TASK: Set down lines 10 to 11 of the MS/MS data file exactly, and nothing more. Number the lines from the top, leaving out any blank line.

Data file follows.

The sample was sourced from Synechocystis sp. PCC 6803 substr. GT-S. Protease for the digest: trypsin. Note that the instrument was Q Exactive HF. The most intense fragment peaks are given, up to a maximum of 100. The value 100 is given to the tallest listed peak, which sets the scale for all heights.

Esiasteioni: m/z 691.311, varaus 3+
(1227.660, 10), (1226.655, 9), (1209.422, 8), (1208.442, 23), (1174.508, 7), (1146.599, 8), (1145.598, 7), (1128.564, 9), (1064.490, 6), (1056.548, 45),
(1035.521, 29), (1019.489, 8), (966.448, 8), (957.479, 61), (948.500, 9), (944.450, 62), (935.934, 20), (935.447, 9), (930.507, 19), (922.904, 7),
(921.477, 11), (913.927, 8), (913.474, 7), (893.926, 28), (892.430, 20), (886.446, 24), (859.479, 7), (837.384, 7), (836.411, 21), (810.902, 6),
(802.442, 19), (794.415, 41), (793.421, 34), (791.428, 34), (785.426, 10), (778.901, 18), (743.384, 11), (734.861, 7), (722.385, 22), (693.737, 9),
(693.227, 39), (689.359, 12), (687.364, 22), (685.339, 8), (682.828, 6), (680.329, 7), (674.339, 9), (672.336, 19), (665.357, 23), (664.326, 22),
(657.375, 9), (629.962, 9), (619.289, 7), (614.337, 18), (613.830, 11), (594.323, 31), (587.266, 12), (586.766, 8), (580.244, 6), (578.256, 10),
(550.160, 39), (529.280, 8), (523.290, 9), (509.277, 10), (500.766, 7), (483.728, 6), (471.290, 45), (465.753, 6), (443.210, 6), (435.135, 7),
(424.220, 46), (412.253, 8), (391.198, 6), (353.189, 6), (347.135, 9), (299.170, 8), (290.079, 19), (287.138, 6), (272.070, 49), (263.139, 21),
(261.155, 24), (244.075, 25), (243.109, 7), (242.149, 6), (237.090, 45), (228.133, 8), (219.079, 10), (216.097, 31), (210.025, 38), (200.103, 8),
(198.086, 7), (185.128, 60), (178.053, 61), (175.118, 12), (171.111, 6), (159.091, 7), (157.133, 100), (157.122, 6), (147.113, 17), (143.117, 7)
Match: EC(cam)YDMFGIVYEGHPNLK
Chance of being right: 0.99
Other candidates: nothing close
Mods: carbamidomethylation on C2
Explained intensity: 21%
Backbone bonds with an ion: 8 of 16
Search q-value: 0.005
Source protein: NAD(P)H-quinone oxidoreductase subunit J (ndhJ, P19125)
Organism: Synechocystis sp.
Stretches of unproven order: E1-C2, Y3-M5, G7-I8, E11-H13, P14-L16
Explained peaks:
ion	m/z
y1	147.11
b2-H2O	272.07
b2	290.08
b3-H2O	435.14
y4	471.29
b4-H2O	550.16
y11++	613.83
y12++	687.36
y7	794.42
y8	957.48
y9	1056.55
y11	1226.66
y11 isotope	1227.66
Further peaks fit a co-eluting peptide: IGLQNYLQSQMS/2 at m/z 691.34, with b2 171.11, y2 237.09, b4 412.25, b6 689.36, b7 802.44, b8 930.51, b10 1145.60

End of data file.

(424.220, 46), (412.253, 8), (391.198, 6), (353.189, 6), (347.135, 9), (299.170, 8), (290.079, 19), (287.138, 6), (272.070, 49), (263.139, 21),
(261.155, 24), (244.075, 25), (243.109, 7), (242.149, 6), (237.090, 45), (228.133, 8), (219.079, 10), (216.097, 31), (210.025, 38), (200.103, 8),